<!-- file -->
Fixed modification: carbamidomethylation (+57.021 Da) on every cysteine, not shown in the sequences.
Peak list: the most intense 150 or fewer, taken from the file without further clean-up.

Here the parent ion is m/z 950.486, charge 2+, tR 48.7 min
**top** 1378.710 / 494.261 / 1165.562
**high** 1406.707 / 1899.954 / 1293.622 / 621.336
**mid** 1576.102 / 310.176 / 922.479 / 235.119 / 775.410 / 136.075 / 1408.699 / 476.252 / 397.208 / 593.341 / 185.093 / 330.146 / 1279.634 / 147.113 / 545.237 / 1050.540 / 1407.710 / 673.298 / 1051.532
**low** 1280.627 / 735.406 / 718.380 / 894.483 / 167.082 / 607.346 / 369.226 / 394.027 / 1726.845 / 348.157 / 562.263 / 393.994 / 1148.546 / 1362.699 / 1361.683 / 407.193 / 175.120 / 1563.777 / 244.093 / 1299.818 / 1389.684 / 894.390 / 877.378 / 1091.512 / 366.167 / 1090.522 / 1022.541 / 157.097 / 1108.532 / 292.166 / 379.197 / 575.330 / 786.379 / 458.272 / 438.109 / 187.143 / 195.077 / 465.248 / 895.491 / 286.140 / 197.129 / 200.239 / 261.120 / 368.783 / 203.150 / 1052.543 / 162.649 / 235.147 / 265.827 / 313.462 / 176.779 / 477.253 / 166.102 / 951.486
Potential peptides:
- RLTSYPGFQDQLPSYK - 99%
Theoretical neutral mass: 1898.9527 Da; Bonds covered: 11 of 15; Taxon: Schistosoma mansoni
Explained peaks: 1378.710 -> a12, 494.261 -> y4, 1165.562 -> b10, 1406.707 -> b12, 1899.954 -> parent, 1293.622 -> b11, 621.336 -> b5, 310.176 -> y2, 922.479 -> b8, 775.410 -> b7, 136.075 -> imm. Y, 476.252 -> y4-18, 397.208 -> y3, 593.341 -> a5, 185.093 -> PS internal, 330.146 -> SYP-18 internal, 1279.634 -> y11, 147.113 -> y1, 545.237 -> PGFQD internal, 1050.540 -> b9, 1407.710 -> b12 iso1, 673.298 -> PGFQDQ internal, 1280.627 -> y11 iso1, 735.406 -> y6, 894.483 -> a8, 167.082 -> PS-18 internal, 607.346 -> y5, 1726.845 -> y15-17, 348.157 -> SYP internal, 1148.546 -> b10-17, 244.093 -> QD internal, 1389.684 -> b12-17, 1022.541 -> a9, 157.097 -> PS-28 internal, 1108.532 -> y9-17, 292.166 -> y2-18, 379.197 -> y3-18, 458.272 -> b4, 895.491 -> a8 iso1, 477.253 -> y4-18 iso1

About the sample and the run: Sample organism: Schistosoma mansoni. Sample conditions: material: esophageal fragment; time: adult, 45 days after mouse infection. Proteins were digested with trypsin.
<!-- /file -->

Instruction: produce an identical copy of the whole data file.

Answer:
Fixed modification: carbamidomethylation (+57.021 Da) on every cysteine, not shown in the sequences.
Peak list: the most intense 150 or fewer, taken from the file without further clean-up.

Here the parent ion is m/z 950.486, charge 2+, tR 48.7 min
**top** 1378.710 / 494.261 / 1165.562
**high** 1406.707 / 1899.954 / 1293.622 / 621.336
**mid** 1576.102 / 310.176 / 922.479 / 235.119 / 775.410 / 136.075 / 1408.699 / 476.252 / 397.208 / 593.341 / 185.093 / 330.146 / 1279.634 / 147.113 / 545.237 / 1050.540 / 1407.710 / 673.298 / 1051.532
**low** 1280.627 / 735.406 / 718.380 / 894.483 / 167.082 / 607.346 / 369.226 / 394.027 / 1726.845 / 348.157 / 562.263 / 393.994 / 1148.546 / 1362.699 / 1361.683 / 407.193 / 175.120 / 1563.777 / 244.093 / 1299.818 / 1389.684 / 894.390 / 877.378 / 1091.512 / 366.167 / 1090.522 / 1022.541 / 157.097 / 1108.532 / 292.166 / 379.197 / 575.330 / 786.379 / 458.272 / 438.109 / 187.143 / 195.077 / 465.248 / 895.491 / 286.140 / 197.129 / 200.239 / 261.120 / 368.783 / 203.150 / 1052.543 / 162.649 / 235.147 / 265.827 / 313.462 / 176.779 / 477.253 / 166.102 / 951.486
Potential peptides:
- RLTSYPGFQDQLPSYK - 99%
Theoretical neutral mass: 1898.9527 Da; Bonds covered: 11 of 15; Taxon: Schistosoma mansoni
Explained peaks: 1378.710 -> a12, 494.261 -> y4, 1165.562 -> b10, 1406.707 -> b12, 1899.954 -> parent, 1293.622 -> b11, 621.336 -> b5, 310.176 -> y2, 922.479 -> b8, 775.410 -> b7, 136.075 -> imm. Y, 476.252 -> y4-18, 397.208 -> y3, 593.341 -> a5, 185.093 -> PS internal, 330.146 -> SYP-18 internal, 1279.634 -> y11, 147.113 -> y1, 545.237 -> PGFQD internal, 1050.540 -> b9, 1407.710 -> b12 iso1, 673.298 -> PGFQDQ internal, 1280.627 -> y11 iso1, 735.406 -> y6, 894.483 -> a8, 167.082 -> PS-18 internal, 607.346 -> y5, 1726.845 -> y15-17, 348.157 -> SYP internal, 1148.546 -> b10-17, 244.093 -> QD internal, 1389.684 -> b12-17, 1022.541 -> a9, 157.097 -> PS-28 internal, 1108.532 -> y9-17, 292.166 -> y2-18, 379.197 -> y3-18, 458.272 -> b4, 895.491 -> a8 iso1, 477.253 -> y4-18 iso1

About the sample and the run: Sample organism: Schistosoma mansoni. Sample conditions: material: esophageal fragment; time: adult, 45 days after mouse infection. Proteins were digested with trypsin.